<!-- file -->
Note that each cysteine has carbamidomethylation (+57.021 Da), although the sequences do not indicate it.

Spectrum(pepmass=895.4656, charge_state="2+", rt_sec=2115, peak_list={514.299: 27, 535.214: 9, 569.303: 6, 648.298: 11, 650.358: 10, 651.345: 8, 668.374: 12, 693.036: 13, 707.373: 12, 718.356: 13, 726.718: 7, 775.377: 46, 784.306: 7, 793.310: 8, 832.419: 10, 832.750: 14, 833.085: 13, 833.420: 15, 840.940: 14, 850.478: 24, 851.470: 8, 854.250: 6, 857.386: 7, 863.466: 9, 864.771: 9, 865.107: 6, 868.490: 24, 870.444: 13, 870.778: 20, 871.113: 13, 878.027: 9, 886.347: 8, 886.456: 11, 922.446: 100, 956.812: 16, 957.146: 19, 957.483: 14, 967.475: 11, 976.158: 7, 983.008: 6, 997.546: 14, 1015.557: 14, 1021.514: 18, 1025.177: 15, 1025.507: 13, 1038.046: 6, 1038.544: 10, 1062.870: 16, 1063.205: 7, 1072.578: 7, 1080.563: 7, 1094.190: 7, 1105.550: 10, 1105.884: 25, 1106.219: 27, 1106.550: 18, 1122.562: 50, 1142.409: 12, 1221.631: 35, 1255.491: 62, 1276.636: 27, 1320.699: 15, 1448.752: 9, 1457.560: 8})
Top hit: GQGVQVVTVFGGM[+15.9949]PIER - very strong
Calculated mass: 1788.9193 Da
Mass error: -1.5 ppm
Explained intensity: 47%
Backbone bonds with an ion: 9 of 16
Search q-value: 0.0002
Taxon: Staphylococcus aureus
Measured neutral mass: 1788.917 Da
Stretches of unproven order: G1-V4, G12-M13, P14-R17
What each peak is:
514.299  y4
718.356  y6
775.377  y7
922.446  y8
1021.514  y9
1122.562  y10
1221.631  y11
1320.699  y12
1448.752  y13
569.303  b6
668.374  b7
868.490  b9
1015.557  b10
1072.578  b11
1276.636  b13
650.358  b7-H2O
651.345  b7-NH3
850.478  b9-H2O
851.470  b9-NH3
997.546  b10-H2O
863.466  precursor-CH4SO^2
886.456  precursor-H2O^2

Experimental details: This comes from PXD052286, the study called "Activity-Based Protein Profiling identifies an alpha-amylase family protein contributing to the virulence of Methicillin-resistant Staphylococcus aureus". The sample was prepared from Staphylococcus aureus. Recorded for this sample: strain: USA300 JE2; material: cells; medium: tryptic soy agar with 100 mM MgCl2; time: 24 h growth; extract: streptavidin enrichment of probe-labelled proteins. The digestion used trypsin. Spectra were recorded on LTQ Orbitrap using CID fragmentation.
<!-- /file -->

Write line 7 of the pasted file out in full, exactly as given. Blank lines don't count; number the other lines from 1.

Backbone bonds with an ion: 9 of 16